The good news is that Vancouver may be the best positioned city in North America to be a continuing model for change. We have the expanding tools and building blocks to do density well and to deliver the amenities that make density work. We have a growing level of citizen awareness around the connections of our living patterns – the most significant element being compactness and mixed use – and the consequences of climate change and the end of cheap energy. And we have a new initiative – Eco-Density – coined by Mayor Sam Sullivan, endorsed unanimously by City Council and being defined, operationalized and delivered by Staff, that is further transforming the discussion and debate about the need for a greater level of high quality, “green” densification.

That’s the kind of thing that so annoys the more cynical-than-thou bloggers like Morning Brew at Beyond Robson and Condohype. They take Vancouver’s achievements for granted, are deeply suspicious of the rah-rahs, and prefer to focus on the failures, particularly the DES and unaffordability of the housing stock.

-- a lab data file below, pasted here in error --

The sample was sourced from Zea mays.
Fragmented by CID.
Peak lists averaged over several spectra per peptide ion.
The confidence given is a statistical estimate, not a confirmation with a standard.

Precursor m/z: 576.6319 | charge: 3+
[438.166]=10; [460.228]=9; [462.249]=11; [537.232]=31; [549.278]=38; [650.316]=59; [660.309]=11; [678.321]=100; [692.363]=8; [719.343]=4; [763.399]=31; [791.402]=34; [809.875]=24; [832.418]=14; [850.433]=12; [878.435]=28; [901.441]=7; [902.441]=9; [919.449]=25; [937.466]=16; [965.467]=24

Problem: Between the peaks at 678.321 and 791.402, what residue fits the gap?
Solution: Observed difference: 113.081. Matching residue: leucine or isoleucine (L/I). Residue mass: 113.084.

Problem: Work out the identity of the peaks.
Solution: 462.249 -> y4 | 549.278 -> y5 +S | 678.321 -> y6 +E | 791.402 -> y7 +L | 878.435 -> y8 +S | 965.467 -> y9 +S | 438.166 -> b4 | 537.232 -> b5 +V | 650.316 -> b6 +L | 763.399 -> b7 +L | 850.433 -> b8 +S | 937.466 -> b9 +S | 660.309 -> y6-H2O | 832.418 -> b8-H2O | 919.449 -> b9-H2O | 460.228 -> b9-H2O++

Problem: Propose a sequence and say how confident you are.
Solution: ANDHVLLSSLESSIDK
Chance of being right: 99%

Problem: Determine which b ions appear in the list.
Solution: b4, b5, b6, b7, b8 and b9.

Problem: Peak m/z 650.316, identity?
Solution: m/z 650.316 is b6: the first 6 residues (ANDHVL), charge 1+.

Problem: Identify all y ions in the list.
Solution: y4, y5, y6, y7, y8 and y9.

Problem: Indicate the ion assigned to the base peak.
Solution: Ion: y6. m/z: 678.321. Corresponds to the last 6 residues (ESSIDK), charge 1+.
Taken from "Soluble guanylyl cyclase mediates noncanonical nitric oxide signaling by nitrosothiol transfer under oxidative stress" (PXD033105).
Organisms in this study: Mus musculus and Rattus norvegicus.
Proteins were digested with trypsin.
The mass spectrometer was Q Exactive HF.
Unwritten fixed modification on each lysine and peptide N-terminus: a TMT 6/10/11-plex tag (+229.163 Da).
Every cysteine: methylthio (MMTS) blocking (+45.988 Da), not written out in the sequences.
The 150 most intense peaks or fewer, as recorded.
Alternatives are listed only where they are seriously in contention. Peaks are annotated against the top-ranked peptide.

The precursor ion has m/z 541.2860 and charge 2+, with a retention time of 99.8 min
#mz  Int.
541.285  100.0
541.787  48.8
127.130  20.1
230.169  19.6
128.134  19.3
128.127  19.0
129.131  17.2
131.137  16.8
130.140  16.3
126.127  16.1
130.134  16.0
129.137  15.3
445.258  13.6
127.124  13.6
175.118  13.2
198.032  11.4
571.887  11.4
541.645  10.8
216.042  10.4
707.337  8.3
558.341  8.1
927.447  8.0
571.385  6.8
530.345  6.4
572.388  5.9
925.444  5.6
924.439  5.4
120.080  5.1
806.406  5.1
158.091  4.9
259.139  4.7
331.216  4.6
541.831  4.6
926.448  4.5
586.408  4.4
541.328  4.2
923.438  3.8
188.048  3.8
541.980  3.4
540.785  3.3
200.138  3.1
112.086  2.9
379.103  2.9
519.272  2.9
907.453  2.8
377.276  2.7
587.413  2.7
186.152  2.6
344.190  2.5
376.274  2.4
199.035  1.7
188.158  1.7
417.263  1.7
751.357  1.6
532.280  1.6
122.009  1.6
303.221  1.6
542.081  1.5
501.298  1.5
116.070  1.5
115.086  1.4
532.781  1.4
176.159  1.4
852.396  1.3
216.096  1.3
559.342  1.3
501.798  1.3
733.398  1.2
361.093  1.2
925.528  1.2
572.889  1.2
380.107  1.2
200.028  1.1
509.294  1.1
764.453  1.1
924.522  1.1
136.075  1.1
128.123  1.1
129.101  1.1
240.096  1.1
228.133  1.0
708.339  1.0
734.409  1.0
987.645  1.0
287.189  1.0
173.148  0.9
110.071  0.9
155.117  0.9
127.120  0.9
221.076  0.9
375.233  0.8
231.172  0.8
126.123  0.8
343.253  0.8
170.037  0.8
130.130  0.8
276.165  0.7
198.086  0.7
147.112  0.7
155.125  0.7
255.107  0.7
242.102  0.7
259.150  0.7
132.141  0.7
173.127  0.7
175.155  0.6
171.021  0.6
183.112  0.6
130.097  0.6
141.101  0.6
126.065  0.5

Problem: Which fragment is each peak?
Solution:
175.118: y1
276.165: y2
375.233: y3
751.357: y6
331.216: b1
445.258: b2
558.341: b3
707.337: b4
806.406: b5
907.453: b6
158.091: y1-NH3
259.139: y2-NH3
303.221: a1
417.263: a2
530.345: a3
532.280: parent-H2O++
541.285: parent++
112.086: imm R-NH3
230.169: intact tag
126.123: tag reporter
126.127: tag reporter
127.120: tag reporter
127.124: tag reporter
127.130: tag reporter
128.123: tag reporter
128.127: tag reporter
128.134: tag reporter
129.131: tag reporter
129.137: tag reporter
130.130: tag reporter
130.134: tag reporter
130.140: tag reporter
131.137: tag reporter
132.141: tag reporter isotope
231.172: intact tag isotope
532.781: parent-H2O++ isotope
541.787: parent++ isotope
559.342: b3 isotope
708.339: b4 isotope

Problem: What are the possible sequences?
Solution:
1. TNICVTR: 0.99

Read ’em both, I say, to get a better understanding of the city.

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Timothy Thomas sends along an NYT piece on the work of psychologist Daniel Gilbert and his recent book, Stumbling on Happiness. (He was also quoted in the Globe and Mail‘s piece on Bogota last week)  “This article was written a few years before his book was published and is in someways even more fascinating. This helps us understand the folly of bad planning- both personal and civic,” says Tim.
Here’s an excerpt:

Gilbert and his collaborator Tim Wilson call the gap between what we predict and what we ultimately experience the ”impact bias” — ”impact” meaning the errors we make in estimating both the intensity and duration of our emotions and ”bias” our tendency to err.